By Sophia Savage | Thompson on Hollywood November 29, 2012 at 2:48PM
Christopher Nolan discussed his Batman trilogy at the Film Society of Lincoln Center on November 28. In Contention's Kris Tapley reports on the conversation, which was moderated by Scott Foundas. Nolan discusses everything from his stance as "not a huge comic book fan" to his love for actors and his faith in film and its audience. He also talks about "The Dark Knight Rises" as the end of the trilogy as he wanted to gell it.
Check out highlights from Foundas' full-length Film Comment article below:
On the realistic tone of his Batman:
Nolan: The term “realism” is often confusing and used sort of arbitrarily. I suppose “relatable” is the word I would use. I wanted a world that was realistically portrayed, in that even though outlandish events may be taking place, and this extraordinary figure may be walking around these streets, the streets would have the same weight and validity of the streets in any other action movie,..If I can believe in that world because I recognize it and can imagine myself walking down that street, then when this extraordinary figure of Batman comes swooping down in this theatrical costume and presenting this very theatrical aspect, that’s going to be more exciting to me.
On the different sides of Bruce Wayne:
It’s paradoxical, but in order to get at the duality of Bruce Wayne, we had to make him into three people. I sat down with Christian early on and we decided there’s the private Bruce Wayne, who only Alfred and Rachel really get to see; the public Bruce Wayne, which is this mask he puts on of this decadent playboy; and then the creature of Batman that he’s created to strike back at the world. By making him into these three aspects, you really start to see the idea that you have a private person who is wrestling with all kinds of demons and trying to make something productive out of that. I think the most interesting moment to me that Christian pulls off in Batman Begins is the scene at the party when he pretends to be drunken Bruce Wayne being rude to his guests to get them out of the place, to save them from Ra’s Al Ghul’s men. But there’s some truth to it which comes through, and you can see that in his performance. It’s an act, but Bruce Wayne as an actor is drawing on something that he really feels. It’s quite bitter, and I like the layers that Christian was able to put in there.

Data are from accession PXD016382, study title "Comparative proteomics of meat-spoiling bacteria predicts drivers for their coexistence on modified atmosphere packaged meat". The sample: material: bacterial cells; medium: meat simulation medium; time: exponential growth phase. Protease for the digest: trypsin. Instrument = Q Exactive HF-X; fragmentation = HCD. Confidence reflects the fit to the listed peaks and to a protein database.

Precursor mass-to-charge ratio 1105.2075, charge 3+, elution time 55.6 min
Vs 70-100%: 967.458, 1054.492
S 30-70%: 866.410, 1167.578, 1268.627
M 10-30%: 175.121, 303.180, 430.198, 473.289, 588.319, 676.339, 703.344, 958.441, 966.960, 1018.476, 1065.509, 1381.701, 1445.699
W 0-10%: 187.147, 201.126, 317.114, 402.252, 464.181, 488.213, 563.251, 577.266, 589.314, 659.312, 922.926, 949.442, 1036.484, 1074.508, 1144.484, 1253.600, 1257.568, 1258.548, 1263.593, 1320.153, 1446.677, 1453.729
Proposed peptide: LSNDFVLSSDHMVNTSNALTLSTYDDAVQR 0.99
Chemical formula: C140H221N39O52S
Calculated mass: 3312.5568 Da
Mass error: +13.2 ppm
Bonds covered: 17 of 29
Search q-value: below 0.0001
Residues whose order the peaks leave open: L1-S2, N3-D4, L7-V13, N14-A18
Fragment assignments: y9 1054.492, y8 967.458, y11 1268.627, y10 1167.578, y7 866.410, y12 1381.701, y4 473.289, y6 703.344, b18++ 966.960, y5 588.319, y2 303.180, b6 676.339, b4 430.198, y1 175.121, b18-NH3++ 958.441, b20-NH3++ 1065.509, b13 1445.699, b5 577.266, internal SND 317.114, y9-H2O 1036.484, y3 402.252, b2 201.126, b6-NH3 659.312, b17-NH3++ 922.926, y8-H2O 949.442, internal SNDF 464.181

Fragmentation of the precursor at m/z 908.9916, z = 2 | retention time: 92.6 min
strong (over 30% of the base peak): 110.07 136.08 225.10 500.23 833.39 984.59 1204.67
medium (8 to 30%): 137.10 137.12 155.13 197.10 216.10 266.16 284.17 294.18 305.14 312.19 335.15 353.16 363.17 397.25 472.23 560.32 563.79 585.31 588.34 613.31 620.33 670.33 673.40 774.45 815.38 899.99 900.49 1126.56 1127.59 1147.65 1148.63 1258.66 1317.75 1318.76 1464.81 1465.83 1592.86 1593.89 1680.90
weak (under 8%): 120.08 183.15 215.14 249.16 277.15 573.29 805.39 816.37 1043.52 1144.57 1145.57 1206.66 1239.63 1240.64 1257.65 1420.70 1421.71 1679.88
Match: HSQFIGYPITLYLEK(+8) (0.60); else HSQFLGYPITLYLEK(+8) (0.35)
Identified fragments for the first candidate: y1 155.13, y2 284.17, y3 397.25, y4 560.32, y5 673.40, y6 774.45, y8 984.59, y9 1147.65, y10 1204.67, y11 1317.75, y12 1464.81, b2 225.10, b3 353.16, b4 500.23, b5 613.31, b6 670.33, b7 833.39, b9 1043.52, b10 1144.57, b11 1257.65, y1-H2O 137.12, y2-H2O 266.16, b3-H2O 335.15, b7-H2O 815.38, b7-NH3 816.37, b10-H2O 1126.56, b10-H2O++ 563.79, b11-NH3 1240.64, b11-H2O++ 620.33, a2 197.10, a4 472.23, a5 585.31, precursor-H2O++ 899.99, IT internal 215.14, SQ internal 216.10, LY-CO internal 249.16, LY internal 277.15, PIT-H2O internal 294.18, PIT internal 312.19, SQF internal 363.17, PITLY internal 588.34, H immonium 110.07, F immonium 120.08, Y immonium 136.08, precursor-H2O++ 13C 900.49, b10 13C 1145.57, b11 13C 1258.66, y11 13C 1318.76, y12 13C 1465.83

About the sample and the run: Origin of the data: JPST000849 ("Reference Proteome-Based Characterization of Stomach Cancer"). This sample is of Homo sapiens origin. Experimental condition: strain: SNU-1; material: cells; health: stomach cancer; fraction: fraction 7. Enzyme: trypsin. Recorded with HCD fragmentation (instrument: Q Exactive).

On love for actors:
I do love actors and I feel great actors can find the depth of a characterization that adds to the richness of the film. I felt a lot of the scale of Batman Begins should come through the casting, and once again I looked back to Richard Donner’s Superman for that because he cast Marlon Brando and Glenn Ford and Ned Beatty, all the characters were played by these terrific stars,..'Okay, I know I’ve got Christian Bale and Michael Caine playing this scene together, and they are able to take on the truth of what if the things that happened in The Dark Knight actually happened?'…I’ll write you a scene where these things are coming to bear, these consequences are coming to the surface.” And I know that they’re going to find the truth in that, and that is going to be devastating at times and invigorating at times, and it’s going to take the drama to operatic heights, and extremes of emotion where you really feel something because they found the truth of a situation.